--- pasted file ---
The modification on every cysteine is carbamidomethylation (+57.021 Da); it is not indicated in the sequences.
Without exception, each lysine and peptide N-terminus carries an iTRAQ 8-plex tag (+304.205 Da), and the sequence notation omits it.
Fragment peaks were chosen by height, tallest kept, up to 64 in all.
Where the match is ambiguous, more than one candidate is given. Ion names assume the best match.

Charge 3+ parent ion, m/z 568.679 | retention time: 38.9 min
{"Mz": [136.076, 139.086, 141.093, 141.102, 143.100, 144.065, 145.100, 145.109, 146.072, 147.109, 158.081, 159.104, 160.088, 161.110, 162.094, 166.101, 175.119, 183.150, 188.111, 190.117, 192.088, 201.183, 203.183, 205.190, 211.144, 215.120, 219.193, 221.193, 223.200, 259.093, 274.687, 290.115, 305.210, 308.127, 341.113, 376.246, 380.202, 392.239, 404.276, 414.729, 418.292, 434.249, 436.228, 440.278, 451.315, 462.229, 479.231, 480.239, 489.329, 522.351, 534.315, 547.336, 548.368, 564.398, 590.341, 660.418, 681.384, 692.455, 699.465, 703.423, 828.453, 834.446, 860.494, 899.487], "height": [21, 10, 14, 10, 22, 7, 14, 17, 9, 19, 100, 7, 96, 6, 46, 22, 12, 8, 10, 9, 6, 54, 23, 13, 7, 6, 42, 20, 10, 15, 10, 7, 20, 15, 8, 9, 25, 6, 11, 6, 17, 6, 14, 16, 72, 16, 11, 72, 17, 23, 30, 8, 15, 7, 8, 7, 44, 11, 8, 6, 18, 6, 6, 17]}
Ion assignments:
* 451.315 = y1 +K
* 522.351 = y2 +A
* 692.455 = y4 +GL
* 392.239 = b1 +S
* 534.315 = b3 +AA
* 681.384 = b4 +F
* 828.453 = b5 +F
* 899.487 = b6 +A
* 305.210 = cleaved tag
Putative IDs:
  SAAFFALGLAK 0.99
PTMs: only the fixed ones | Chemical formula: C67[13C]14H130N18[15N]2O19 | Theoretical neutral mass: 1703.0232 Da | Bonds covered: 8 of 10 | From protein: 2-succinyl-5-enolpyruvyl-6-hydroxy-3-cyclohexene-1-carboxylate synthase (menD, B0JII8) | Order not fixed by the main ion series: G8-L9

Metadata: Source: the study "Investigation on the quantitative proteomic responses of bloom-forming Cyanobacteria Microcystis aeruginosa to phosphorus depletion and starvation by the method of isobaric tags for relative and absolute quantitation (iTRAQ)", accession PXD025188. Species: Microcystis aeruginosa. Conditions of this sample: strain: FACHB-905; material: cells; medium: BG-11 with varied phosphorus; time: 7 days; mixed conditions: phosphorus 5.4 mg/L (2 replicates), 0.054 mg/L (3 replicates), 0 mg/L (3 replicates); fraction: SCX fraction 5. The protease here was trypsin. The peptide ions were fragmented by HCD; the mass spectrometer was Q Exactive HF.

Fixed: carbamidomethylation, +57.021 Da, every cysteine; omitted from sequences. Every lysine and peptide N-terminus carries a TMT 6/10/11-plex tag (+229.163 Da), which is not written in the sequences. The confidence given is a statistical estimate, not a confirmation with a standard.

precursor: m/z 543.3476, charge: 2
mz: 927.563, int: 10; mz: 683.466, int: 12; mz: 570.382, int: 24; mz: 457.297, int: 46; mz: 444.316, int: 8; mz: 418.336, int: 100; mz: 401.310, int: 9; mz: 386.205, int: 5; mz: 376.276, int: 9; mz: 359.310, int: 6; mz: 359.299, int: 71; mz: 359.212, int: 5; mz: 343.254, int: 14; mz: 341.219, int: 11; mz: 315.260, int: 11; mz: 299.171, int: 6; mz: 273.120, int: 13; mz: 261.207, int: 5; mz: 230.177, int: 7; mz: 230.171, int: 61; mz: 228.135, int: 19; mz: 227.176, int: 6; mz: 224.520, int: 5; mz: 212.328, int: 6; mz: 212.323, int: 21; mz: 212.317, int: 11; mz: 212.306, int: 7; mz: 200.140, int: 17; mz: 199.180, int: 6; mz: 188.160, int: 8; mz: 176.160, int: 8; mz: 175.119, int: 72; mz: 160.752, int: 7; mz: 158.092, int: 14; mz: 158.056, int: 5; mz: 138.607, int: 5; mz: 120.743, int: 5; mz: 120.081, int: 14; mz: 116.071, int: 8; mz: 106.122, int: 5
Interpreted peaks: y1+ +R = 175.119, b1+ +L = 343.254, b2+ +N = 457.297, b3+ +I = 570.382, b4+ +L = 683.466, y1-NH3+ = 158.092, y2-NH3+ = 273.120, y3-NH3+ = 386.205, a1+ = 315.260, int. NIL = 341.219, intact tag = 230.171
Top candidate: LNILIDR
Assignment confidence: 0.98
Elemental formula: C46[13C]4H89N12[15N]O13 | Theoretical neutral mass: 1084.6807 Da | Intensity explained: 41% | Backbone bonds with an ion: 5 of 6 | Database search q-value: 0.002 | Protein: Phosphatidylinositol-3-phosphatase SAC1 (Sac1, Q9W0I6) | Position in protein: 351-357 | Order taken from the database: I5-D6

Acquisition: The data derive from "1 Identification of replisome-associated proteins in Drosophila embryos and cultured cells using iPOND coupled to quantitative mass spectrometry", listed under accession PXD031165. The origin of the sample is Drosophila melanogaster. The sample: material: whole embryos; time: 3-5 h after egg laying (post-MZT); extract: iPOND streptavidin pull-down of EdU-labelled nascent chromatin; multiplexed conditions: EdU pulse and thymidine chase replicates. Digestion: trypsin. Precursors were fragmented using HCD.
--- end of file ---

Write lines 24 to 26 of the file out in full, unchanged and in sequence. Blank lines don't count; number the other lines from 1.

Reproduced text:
Interpreted peaks: y1+ +R = 175.119, b1+ +L = 343.254, b2+ +N = 457.297, b3+ +I = 570.382, b4+ +L = 683.466, y1-NH3+ = 158.092, y2-NH3+ = 273.120, y3-NH3+ = 386.205, a1+ = 315.260, int. NIL = 341.219, intact tag = 230.171
Top candidate: LNILIDR
Assignment confidence: 0.98